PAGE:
In many ways, 2016 has been a banner year for US real estate. Housing prices continued to strengthen in several major metropolitan markets and even reached frothy proportions in at least three major markets. Below the surface of an otherwise healthy market, however, lies a set of factors that could cause problems for the housing market in 2017.
Like most financial assets, home prices have been stuck in a sideways trend since 2014 and by all appearances weren’t going anywhere anytime soon. The chart shown here from the Calculated Risk blog shows the CoreLogic Home Price Index from a yearly percentage change standpoint. The dramatic increase in the tax and regulatory burden courtesy of the outgoing regime contributed to this standstill. In the last several months it was the uncertainty over the November presidential election which contributed to subdued speculative activity in the financial markets.
Now that the uncertainty has lifted to a large degree, asset prices are breaking out from their constrictive trading ranges, with many stock market sectors making nominal new highs. Investors are hopeful that the incoming administration will be more pro-business than the last one. Even real estate prices have ticked higher on a year-over-year basis, as shown by the above chart.
With continued strength in real estate prices comes an increase in home equity wealth for homeowners. According to CoreLogic, home equity wealth has doubled since 2011 to trillion due mainly to the housing market recovery. Moreover, CoreLogic has forecast that a continued five percent rise in home values in the coming year would create an additional trillion in home equity wealth for homeowners.
The current supply/demand balance for US residential real estate is still favorable for a rising market. Existing home sales and new home building permits are on the rise, with existing home sales rising in recent months by positive increments. The National Association of Realtors recently reported that the supply of homes was a 4.5-month supply at the current level of sales. This means that supply has decreased 7 percent in the past year.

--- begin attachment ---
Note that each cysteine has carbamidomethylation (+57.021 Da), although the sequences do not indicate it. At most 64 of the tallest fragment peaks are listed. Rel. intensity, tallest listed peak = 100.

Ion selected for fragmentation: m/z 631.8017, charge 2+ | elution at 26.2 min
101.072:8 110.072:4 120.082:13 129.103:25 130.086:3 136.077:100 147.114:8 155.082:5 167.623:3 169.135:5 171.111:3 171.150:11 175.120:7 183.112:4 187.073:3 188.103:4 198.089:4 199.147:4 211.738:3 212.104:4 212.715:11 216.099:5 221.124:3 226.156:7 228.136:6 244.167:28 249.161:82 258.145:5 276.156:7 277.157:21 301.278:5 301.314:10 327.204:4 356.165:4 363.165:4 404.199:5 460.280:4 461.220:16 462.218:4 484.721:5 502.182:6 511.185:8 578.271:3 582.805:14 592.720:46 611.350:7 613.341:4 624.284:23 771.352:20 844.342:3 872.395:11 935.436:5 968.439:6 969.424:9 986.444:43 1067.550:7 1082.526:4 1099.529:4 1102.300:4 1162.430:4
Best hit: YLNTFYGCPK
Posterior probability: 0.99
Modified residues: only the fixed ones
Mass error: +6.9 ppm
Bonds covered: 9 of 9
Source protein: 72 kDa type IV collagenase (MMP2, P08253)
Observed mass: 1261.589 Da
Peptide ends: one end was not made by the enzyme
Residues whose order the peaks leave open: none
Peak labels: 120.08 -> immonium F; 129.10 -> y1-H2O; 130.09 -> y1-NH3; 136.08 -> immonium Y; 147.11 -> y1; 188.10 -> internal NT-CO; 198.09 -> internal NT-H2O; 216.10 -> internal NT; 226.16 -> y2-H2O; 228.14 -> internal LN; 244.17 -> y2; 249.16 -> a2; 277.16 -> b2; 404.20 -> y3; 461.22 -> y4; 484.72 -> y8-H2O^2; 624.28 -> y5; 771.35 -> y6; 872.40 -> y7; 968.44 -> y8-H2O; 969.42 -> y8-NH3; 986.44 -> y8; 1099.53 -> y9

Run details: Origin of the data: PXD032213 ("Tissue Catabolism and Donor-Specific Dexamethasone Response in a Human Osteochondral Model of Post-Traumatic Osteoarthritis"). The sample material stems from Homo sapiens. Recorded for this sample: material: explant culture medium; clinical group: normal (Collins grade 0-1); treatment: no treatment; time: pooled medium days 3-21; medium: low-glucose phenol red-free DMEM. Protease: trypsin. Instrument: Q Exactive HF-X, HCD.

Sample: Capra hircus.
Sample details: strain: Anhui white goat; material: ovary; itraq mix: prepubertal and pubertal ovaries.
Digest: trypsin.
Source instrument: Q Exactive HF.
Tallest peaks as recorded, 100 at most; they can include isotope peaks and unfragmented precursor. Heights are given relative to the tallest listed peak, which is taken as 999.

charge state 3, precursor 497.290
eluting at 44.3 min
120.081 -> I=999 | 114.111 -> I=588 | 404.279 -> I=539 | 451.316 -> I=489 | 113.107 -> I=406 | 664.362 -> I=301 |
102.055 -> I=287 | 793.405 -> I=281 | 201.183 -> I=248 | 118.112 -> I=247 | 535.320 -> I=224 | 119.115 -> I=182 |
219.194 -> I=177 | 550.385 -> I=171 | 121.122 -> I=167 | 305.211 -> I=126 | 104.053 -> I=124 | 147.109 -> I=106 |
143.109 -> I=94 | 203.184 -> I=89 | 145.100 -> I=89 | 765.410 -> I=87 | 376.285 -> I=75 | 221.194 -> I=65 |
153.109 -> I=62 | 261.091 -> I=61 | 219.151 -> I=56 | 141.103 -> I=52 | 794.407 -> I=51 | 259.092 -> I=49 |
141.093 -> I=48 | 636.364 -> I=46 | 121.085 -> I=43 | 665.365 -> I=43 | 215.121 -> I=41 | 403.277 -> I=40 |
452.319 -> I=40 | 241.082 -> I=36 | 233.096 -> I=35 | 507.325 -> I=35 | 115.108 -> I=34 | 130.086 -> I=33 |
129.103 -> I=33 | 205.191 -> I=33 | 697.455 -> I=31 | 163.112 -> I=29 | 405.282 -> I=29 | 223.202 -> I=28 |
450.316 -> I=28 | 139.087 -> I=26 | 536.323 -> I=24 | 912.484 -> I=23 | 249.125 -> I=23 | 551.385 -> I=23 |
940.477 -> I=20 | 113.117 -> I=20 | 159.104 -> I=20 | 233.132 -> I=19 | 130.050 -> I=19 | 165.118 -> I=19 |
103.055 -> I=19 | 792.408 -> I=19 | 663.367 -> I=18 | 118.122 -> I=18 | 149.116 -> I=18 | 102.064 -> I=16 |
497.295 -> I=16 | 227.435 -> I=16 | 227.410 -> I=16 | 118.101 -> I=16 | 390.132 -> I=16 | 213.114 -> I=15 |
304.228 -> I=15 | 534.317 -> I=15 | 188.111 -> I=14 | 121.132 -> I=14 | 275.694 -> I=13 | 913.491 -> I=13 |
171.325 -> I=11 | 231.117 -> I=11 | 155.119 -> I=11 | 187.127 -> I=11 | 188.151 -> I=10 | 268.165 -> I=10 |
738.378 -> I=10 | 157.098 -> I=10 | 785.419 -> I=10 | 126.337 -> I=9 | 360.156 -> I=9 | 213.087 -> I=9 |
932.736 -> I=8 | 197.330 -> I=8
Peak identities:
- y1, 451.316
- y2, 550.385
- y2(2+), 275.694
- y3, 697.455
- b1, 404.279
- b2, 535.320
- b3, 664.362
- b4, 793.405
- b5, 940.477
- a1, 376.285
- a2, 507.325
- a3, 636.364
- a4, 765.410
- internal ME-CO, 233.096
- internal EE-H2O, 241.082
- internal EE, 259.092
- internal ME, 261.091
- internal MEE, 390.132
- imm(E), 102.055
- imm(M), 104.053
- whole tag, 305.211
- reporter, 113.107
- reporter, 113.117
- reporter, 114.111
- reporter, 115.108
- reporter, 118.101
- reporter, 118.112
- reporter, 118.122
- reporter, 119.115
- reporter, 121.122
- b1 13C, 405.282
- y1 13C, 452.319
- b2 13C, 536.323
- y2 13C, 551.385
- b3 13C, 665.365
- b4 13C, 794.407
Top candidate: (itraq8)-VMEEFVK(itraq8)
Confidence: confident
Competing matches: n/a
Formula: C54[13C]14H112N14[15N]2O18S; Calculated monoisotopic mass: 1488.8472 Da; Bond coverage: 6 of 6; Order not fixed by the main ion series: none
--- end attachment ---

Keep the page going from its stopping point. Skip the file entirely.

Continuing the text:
Up until now the rally in bond yields (and fall in bond prices) hasn’t had much of a discernible impact on mortgage rates. That may be in the process of changing, however. The US 30-Year Fixed Mortgage rate rose to 4.03% from last week’s 3.94%. In doing so it pushed the year-over-year percentage change in the mortgage rate above the “zero” line and into positive territory. Whenever this has happened in the past it tends to create weakness for the real estate-related stocks in the market. It can even negatively impact the overall broad market for equities if mortgage rates continue rising over several months. Rising mortgage rates can also be quite detrimental for the overall real estate sector if they persist long enough.
It’s also worth pointing out that three-month Libor rates, which are the benchmark cost of short-term borrowing for the international banking system, have nearly tripled in the last 12 months. As Steen Jakobsen of Saxo Bank has observed, “The Libor rate is one of the few instruments left that still moves freely and is priced by market forces. It is effectively telling us that the Fed is already two hikes behind the curve.”
My colleague Robert Campbell, who writes The Campbell Real Estate Timing Letter (RealEstateTiming.com) had this to say in his November newsletter: “Current real estate valuations are justified only if rates stay low – and if the Fed does raise rates in December as the financial markets currently expect, housing prices could start adjusting downward.” This is certainly worth pondering as we head into 2017, especially if the interest rate uptrend continues.
Real estate has been on a solid footing in the last few years but looks to encounter some turbulence at some point next year. The increase in market interest rates may well pressure the homebuilding sector, especially given the vertiginous levels which bond prices have soared to in recent years. Any continued weakness in the bond market will only increase the pressure on housing loan demand.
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Clif Droke is a recognized authority on moving averages and internal momentum. He is the editor of the Momentum Strategies Report newsletter, published since 1997. He has also authored numerous books covering the fields of economics and financial market analysis. His latest book is Mastering Moving Averages. For more information visit clifdroke.com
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